INTRODUCTION. Nosocomial pneumonia accounts for the vast majority of hospital-acquired infections. Although numerous medical devices have been discussed to be potential vehicles of microorganisms, very little is known about the role played by oxygen humidifiers as potential sources of nosocomial pathogens. The purpose of this research was to analyze the rate of microbial contamination of reusable and disposable oxygen humidifiers used during therapy, and, thus, to speculate their potential role in the transmission of respiratory pathogens.
METHODS. Water samples from reusable and disposable oxygen humidifiers were gathered from different wards where nosocomial pneumonia has a higher incidence rate due to “critical” clinical conditions of inpatients. The samples were collected always after a period of 5 days from initial use for both the types of humidifiers. Samples were processed using standard bacteriological techniques and microbial colonies were identified using manual and automated methods.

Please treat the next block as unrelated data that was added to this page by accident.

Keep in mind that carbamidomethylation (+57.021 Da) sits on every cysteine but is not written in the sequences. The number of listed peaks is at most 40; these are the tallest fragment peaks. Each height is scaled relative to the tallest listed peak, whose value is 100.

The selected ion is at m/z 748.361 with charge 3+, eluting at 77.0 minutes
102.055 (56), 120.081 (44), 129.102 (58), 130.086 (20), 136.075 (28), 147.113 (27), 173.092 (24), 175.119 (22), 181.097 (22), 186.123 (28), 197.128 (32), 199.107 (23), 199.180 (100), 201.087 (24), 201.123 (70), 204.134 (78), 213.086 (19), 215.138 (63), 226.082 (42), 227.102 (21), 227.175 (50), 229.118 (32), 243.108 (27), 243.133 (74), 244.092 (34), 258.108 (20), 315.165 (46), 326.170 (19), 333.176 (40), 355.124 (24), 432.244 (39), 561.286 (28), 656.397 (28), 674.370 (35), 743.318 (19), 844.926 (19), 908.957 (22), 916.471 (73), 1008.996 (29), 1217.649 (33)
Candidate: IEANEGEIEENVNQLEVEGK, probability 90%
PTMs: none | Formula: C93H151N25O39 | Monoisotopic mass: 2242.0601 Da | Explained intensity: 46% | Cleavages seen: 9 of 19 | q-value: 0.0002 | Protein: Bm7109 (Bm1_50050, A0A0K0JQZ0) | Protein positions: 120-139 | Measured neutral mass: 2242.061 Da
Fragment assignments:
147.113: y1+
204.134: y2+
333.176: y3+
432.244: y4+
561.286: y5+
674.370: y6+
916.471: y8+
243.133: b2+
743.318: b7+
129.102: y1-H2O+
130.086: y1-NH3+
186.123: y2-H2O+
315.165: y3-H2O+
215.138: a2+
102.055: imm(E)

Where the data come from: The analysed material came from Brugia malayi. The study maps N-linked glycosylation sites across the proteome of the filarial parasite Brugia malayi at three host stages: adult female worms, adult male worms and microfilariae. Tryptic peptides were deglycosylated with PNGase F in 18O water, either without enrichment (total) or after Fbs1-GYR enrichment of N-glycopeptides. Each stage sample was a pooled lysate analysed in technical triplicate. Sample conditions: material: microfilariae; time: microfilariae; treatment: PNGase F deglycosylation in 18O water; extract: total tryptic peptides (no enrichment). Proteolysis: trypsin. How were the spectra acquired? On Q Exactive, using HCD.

RESULTS. High rates of microbial contamination were observed in samples from reusable oxygen humidifier employed in medical (83%), surgical (77%) and emergency (50%) areas. The most relevant pathogens were Pseudomonas aeruginosa, amongst Gram-negative bacteria, and Staphylococcus aureus, amongst Gram-positive bacteria. Other pathogens were detected in lower percentage. Disposable oxygen humidifier samples showed no contamination.
CONCLUSIONS. This research presents evidence of the high rate and type of microbial contamination of reusable humidifiers employed for oxygen therapy. These devices might thus be involved in the transmission of potential pathogens. For the purpose of preventing nosocomial pneumonia, it is advisable to substitute reusable oxygen humidifiers with safer disposable ones.
Isa Picerno firstname.lastname@example.org
Margherita Ferrante email@example.com